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White Sox have all (OK, almost all) their toys back. What now? ‘The best fun you can have’

Tim Anderson and Lucas Giolito were reinstated from the 10-day injured list and in the game Tuesday, their strained left hamstrings no longer gumming up the works.

The White Sox’ Tim Anderson is back at it.
The White Sox’ Tim Anderson is back at it.
Jonathan Daniel/Getty Images

White Sox manager Tony La Russa looked at his active roster Tuesday before a 9-3 win against the Angels and saw all the names he wanted to see. Well, just about all the names. Put it this way: more names than he has seen most nights during a season marked by one injury after another but also — someday we’ll look back at how the heck it happened — an indomitable division lead.

Shortstop Tim Anderson: back in the lineup for the first time since Aug. 28.

Starting pitcher Lucas Giolito: on the hill for the first time since Aug. 31 to start a three-game series at Guaranteed Rate Field.

Both of them: reinstated from the 10-day injured list Tuesday, their strained left hamstrings no longer gumming up the works.

Oh, and magic number: just seven.

“We’ll get to that magic number,” Anderson said, “but don’t stop there.”

Anderson and Giolito joined, among others, left fielder Eloy Jimenez, who missed the first 99 games of the season; center fielder Luis Robert, who was out from May 3 to Aug. 8; and catcher Yasmani Grandal, who was on the shelf from July 6 to Aug. 26. All of the hands the Sox went into spring training absolutely counting on — minus the since-traded Nick Madrigal — were on deck.

“That’s a real good-looking team,” La Russa said.

The Sox are always going to look better when Anderson — “our igniter,” La Russa called him — is in the leadoff spot. The plan for now is for Anderson, who needed all of two at-bats to get back into the hit column, to play every other day for a brief period until he’s ready to go full bore.

And although he went only four innings, working on a pitch count, Giolito brought an Opening Day starter’s presence to the mound. He struck out likely American League MVP Shohei Ohtani both times they squared off. He struck out shortstop Luis Rengifo, third baseman Jack Mayfield and center fielder Brandon Marsh — all swinging — in the second, then got catcher Max Stassi and right fielder Juan Lagares to start the third.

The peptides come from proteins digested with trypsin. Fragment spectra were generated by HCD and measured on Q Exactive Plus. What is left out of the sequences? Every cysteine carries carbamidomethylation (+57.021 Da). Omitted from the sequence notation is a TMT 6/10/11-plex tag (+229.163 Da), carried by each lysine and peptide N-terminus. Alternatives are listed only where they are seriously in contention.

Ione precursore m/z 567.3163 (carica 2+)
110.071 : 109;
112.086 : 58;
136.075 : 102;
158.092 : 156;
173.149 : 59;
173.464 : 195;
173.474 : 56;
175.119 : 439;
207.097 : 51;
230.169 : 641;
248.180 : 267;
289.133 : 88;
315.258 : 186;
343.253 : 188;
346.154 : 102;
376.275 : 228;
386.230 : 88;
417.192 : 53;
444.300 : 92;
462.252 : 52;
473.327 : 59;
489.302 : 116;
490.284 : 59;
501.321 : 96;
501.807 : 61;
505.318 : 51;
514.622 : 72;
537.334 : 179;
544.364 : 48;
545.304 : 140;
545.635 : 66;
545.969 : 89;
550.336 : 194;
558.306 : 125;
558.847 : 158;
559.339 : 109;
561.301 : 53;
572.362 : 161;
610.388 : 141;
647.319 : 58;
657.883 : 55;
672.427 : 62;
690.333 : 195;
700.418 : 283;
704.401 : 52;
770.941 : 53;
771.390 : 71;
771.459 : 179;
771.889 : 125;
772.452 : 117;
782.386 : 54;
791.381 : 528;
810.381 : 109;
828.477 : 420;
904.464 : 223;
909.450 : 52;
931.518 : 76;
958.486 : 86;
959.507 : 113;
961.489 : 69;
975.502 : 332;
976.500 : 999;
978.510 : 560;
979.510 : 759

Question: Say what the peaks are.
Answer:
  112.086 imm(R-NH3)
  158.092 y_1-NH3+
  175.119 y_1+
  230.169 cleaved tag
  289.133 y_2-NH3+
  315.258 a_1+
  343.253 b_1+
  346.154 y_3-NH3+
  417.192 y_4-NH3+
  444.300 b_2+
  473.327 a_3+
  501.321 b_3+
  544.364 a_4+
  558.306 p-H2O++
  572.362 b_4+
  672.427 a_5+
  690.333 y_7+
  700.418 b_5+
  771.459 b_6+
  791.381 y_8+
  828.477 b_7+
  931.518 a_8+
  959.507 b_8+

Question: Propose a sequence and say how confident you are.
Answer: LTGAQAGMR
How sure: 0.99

Giolito allowed three runs — the second and third on a two-run shot by first baseman Jared Walsh in the fourth — but ended his night with a wicked slider that left Stassi buckled at the plate.

That’s three straight games in which one of the Sox’ linchpin starting pitchers returned from the IL — first Carlos Rodon, then Lance Lynn, now Giolito.

“Now it’s just do everything we can to keep them healthy, keep them competitive, win games and we’ve got a chance,” La Russa said. “You’re in contention, so this is the best fun you can have. The only thing that tops it is actually October.”

There were a few scary moments Tuesday that — already? — threatened the Sox’ state of relative good health. One came in the third inning when Jimenez robbed Angels second baseman David Fletcher of a home run and crashed into the fence in left. Nobody wants to see Jimenez get hurt doing that very thing again. This time, he made the catch, remained on his back for a few awkward seconds, then made his teammates in the bullpen go wild as he held up two fingers — the “peace” sign.

“We’re going to play him deeper,” La Russa said. “And if some bloopers fall, they fall. But he ain’t gonna fall.”

In the fifth, a pitch by Angels reliever Oliver Ortega hit Roberts in the top of the helmet. Roberts stayed in the game. Later, Jose Abreu got plunked with a pitch near his left elbow. He stayed in, too.

How long will they all stay right where they are — on the roster and available to play?

That’s the question. For the moment, it feels like sweet relief and, just maybe, the start of something very big.